Some time ago I wrote about the possibility to make activities private, that is, to encrypt the files that relate to it. And, I wrote it will be available in KDE SC 4.9
In short, it will not. You’ll need to wait, or risk your data.
Essentially, the encryption works. There are also some neat features like if your screensaver is started, the current activity (if marked as private) gets automatically locked. Only one activity is unlocked at a time – it is automatically locked when you switch to another activity. The files/documents you link to a private activity are automatically moved into the encrypted filesystem and removed from the original location. And so on…
So, what doesn’t work?
There’s no UI to set the activity as private (at least, not in the Plasma Desktop). And this is intentional. Security is not something that I take for granted. Anything related to privacy needs to be tested by us before we push it into the hands of ordinary users.
This means that the implementation is there, and is present in 4.9, but it is not available to you if you don’t plan to experiment and get your hands dirty.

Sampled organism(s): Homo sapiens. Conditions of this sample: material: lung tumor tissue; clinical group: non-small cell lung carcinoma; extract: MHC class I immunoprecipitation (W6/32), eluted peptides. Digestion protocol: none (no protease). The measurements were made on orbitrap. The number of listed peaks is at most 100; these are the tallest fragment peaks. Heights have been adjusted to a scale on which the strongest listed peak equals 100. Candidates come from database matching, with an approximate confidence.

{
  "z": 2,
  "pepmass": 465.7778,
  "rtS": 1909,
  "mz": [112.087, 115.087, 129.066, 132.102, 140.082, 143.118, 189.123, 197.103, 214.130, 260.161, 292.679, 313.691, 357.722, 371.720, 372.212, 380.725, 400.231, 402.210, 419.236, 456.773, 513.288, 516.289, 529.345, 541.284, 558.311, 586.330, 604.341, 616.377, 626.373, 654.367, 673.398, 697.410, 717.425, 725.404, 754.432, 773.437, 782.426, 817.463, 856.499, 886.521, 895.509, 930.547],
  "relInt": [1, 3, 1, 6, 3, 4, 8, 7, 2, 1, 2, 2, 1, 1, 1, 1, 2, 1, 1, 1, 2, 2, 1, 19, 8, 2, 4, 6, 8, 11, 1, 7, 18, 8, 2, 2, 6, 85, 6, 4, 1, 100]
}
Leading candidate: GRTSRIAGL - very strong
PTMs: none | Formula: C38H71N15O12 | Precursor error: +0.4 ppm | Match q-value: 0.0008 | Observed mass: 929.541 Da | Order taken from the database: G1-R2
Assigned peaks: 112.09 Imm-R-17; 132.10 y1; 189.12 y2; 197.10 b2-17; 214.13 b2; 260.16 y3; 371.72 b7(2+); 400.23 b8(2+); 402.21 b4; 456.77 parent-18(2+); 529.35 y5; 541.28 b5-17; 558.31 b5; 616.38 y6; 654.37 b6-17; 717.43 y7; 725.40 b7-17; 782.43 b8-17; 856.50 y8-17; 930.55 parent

What are the known issues?
The files on the encrypted partition are (without custom patches to kdelibs and co.) not treated any special by Nepomuk. This means that either (1) the files will be indexed as if they were public, (2) the will not be visible to nepomuk at all (which would render the /link to activity/ useless) or (3) the files will be in nepomuk without any sensitive data and without the possibility to be reindexed. This is not something that I’m satisfied with, and I’m considering it a big release blocker.
I want to try it anyway!
If you are sure that you want to use this feature now, and want to avoid the issues mentioned above, you can do the following:
# get the uuid of the current activity: qdbus org.kde.ActivityManager /ActivityManager \ CurrentActivity # use that result in the following line: qdbus org.kde.ActivityManager /ActivityManager \ SetActivityEncrypted UUID-of-the-activity 1
You’ll be asked for the password to use for the encryption.
When this is done, the FUSE encfs system will be set up and you’ll be able to use it. But do use it directly – save files in the encrypted folder manually, delete them manually and so on. Do not /link files to a private activity/ don’t mark as private an activity that already has some files linked to it.
If you follow the above, you will not experience any nepomuk indexing related issues, while being able to keep sensitive data encrypted.
Previously mentioned KIO slave is able to browse the private activities, so you have no need to know where the activity manager mounts the encrypted filesystem.